Chances are better today than they were a few weeks ago that in 2028 and beyond, Minnesota will be among the states that are home to a globally competitive biosciences industry.
That's the result of months of negotiating by Minnesota House Speaker Margaret Anderson Kelliher, DFL-Minneapolis, several senior House DFLers, and University of Minnesota officials. Word went out last week from House Capital Investments chair Alice Hausman: "We have a deal."
Their accord, now before the 2008 Legislature for approval, would authorize the construction of four buildings in a biosciences campus already under construction north and east of the new TCF Bank football stadium. (A fifth building was authorized in 2006.) Under the arrangement, the state would be committed to paying the debt service on $233 million of the $292 million bond issue the project requires.
But -- significantly -- the bonds' issuer would be the university, not the state. It's the same arrangement used to finance the new stadium. But it's a change from previous versions of the biosciences campus proposal, and it's crucial to winning over previously skeptical House members. With this change, the biosciences buildings won't vie with other projects for limited state bonding dollars.
Better still, the buildings can be built more quickly than originally proposed. That's crucial if Minnesota is to succeed in the competition for research talent that's in full swing among states contending for a biosciences future. The new arrangement would allow all four buildings to be completed by January 2013.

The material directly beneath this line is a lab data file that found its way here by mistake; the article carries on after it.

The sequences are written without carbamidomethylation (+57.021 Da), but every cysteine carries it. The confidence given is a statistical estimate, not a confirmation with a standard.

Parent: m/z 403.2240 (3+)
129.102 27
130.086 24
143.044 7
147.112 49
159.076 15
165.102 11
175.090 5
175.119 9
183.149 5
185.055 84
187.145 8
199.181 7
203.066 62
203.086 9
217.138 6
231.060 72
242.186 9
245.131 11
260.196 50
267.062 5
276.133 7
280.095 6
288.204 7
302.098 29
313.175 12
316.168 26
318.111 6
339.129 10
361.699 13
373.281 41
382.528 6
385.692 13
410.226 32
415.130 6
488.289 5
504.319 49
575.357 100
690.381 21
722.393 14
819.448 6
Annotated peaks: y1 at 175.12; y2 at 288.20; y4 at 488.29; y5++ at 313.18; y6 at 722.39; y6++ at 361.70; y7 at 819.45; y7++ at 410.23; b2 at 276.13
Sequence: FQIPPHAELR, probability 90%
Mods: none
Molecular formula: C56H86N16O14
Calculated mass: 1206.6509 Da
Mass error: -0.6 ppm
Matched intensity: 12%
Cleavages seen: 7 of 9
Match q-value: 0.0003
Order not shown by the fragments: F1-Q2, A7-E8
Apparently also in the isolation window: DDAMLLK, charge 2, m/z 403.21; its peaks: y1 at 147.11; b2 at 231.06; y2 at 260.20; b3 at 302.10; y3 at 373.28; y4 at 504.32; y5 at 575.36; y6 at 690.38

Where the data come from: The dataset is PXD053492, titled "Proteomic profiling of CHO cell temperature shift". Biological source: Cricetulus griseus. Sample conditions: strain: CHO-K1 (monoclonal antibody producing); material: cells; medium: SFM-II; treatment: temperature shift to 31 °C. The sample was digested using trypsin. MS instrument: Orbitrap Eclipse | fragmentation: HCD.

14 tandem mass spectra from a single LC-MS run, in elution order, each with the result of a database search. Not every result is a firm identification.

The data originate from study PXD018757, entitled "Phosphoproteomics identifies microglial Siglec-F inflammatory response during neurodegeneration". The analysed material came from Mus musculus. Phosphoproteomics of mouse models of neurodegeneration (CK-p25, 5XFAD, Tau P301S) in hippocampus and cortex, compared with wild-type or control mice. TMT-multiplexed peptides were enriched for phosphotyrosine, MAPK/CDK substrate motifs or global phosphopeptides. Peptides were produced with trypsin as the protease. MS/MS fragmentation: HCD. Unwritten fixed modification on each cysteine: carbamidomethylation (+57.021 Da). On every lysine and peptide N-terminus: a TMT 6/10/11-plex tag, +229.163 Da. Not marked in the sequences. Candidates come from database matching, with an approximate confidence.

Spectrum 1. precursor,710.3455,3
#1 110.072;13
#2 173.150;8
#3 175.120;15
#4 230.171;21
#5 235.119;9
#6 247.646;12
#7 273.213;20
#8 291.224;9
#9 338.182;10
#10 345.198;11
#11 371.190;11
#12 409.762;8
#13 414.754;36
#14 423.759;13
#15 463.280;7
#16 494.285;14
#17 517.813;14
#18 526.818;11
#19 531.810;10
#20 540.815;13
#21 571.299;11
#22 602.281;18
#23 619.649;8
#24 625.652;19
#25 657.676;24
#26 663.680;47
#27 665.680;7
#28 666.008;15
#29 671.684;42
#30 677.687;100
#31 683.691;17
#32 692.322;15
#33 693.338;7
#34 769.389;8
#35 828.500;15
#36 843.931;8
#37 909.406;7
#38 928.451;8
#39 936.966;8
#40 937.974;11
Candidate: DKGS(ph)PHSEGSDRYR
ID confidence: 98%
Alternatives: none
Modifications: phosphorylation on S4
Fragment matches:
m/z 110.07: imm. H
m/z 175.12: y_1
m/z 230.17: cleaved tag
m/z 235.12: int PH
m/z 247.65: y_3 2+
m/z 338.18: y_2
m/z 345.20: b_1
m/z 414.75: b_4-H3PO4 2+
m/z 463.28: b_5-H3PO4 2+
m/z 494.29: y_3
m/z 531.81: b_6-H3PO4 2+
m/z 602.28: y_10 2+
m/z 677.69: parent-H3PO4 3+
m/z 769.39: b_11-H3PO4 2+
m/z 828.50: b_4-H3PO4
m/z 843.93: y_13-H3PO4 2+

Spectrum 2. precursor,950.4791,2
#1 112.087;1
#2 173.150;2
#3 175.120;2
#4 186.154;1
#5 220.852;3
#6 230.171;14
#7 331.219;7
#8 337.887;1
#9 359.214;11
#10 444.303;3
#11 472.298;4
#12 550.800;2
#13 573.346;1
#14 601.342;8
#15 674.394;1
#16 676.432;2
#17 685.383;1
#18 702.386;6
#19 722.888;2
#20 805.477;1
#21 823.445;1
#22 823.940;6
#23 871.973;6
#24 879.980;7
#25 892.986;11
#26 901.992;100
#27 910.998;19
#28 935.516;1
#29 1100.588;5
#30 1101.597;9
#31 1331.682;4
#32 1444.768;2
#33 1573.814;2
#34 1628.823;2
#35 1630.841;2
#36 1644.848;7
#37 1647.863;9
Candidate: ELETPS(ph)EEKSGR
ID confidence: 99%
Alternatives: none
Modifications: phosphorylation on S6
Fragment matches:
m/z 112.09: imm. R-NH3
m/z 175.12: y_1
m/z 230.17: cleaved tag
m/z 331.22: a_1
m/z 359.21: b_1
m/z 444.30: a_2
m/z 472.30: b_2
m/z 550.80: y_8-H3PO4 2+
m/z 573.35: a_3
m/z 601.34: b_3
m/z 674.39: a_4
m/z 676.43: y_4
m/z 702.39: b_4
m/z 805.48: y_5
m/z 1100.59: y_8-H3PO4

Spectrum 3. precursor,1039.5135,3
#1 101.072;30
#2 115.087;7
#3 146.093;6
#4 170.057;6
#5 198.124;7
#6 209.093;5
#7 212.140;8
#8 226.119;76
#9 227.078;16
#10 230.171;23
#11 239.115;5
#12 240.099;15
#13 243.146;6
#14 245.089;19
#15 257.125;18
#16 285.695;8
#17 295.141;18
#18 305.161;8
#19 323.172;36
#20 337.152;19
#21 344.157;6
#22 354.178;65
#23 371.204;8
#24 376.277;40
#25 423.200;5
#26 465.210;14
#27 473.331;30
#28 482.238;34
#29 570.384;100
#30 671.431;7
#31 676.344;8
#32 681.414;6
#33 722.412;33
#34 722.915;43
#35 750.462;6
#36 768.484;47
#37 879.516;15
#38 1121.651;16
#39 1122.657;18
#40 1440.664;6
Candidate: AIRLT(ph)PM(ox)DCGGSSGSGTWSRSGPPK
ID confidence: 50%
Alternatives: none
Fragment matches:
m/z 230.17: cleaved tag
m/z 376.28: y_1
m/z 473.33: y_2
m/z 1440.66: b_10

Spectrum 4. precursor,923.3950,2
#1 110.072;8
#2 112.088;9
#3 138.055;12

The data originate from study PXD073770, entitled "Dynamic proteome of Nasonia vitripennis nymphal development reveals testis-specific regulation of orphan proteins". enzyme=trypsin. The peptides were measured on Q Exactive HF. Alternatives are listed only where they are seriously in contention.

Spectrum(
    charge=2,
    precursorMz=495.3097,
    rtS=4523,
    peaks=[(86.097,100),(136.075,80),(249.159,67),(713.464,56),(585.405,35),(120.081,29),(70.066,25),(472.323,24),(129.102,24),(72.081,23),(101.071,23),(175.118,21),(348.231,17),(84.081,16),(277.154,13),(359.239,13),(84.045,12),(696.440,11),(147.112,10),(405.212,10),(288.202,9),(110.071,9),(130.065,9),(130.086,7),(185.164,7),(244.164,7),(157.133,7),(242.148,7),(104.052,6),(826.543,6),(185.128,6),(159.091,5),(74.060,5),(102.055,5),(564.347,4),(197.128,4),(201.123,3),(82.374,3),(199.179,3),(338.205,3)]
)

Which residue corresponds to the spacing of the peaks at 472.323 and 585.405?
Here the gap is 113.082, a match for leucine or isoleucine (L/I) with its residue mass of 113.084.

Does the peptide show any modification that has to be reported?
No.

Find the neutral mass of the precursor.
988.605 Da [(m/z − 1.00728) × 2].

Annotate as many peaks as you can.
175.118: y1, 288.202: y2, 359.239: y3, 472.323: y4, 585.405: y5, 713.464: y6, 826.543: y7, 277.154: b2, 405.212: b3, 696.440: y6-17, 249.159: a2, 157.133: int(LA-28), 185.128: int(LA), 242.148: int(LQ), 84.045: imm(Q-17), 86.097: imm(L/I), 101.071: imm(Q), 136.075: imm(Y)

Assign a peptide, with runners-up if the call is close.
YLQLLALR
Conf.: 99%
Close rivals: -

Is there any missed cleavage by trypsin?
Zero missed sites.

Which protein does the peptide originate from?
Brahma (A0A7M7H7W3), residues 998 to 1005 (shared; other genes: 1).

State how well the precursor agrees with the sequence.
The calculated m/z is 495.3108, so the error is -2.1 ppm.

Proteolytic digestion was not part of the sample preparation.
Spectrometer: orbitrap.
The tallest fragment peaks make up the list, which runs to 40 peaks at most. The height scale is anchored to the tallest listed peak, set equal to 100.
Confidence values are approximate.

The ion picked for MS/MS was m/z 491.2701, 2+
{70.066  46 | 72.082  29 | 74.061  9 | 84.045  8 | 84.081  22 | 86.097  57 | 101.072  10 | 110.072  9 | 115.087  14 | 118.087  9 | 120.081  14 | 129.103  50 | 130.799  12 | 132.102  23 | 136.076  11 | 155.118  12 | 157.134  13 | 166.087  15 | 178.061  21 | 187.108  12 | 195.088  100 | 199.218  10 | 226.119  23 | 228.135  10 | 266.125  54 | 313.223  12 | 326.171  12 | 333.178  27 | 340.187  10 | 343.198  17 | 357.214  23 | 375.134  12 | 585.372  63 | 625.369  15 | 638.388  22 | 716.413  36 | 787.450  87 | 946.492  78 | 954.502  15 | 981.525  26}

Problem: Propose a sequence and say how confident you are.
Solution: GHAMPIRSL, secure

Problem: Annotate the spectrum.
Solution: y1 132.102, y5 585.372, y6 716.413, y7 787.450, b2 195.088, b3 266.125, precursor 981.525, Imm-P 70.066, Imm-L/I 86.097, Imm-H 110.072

The buildings will be a robust contributor to the state's economy in their own right, housing about 4,800 new hires and generating $100 million to $120 million a year in federal research grants.
But their bigger promise lies in the job-producing potential of new companies that will be spawned by the knowledge they generate. They can be the locus of the next generation of "medical alley" comercial ventures for Minnesota, based less on devices and more on molecular and cellular manipulation to ease human suffering. Venture capital firms are already inquiring about the plans, attests Frank Cerra, the university's senior vice president for health sciences.
Another plus: Research vigor in the interdisciplinary biosciences field is bound to spur growth in related fields -- science, technology, engineering, mathematics -- also vital to the knowledge-based economy Minnesota seeks.
At a time when a weak economy is tightening budgets and fueling worry, the university's biosciences plan represents hope. Legislators and the governor will be given no better opportunity this session to do something positive for Minnesota's economic future. It's an opportunity they should seize.